During last week’s audio conference on web editing, I discussed the F-shaped reading pattern users have when reading webpages. One participant wanted to know if this pattern held true for mobile devices as well. I hadn’t explored that avenue in preparing for the presentation, so I didn’t have a good answer.
Now I do, but I’m not sure anyone will like it: I don’t know. Still, there’s some information out there that copyeditors can make use of.
Subject-verb agreement is a notoriously tricky problem. As Geoffrey Pullum, a professor of linguistics at the University of Edinburgh, pointed out in a Lingua Franca blog post, it’s easy to say that verbs should agree with their subjects, but it’s a lot harder to draw up a foolproof list of rules that one can follow to ensure grammatical agreement. There are simply too many gray areas and exceptions to the rules.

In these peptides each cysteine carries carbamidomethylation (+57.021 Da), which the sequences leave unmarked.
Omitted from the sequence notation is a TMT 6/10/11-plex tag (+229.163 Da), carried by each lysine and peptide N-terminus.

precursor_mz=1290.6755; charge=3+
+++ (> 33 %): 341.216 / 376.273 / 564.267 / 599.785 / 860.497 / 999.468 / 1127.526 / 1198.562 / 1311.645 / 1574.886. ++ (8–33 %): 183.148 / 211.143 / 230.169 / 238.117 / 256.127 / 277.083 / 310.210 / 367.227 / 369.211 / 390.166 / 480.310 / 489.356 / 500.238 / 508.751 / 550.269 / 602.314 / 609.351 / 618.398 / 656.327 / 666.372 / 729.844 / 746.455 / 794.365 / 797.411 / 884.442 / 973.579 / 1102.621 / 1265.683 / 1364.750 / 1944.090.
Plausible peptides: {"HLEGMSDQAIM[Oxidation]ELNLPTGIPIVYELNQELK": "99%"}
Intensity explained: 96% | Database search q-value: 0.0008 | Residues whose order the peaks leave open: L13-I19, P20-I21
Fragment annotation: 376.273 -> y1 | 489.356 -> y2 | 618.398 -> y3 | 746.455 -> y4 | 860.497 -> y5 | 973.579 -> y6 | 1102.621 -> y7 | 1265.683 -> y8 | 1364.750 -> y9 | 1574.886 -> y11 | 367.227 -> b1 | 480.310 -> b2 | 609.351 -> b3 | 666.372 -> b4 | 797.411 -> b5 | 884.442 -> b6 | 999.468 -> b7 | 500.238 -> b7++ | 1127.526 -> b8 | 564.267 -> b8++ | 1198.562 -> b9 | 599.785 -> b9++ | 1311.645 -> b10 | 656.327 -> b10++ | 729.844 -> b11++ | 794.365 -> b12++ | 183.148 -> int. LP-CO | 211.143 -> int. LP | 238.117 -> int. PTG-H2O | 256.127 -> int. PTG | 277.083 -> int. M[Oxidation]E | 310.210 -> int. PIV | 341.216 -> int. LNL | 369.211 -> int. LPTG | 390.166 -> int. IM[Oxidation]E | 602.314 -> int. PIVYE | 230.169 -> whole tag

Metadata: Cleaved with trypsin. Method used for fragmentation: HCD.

At the ninth annual Communication Central conference this past weekend, I attended Working Well in Word, presented by Editorial Inspirations’ Ben Davis, a certified Microsoft Word specialist. In Word, it seems there at least three ways to do things, and both Davis and attendees shared a lot of little-used features and shortcuts with each other.
The Copyediting team is neck deep in putting together our October–November issue for you. One of the great things about having several copyeditors working on the newsletter is what we learn from each other. Here are two problems we came across this issue.
Outside of vs. Outside
When outside is used as a preposition, the argument goes, of does not need to follow it. As in this sentence from Ask the Editor:
When we copyeditors learn to edit, we tend to tackle one rule or one set of rules at a time. We practice reducing repetition in one exercise and fixing comma errors in another. But when we get to real-world editing, we’re trying to fix all the errors in one or two passes. We’re no longer editing in a vacuum, and one edit often leads to another.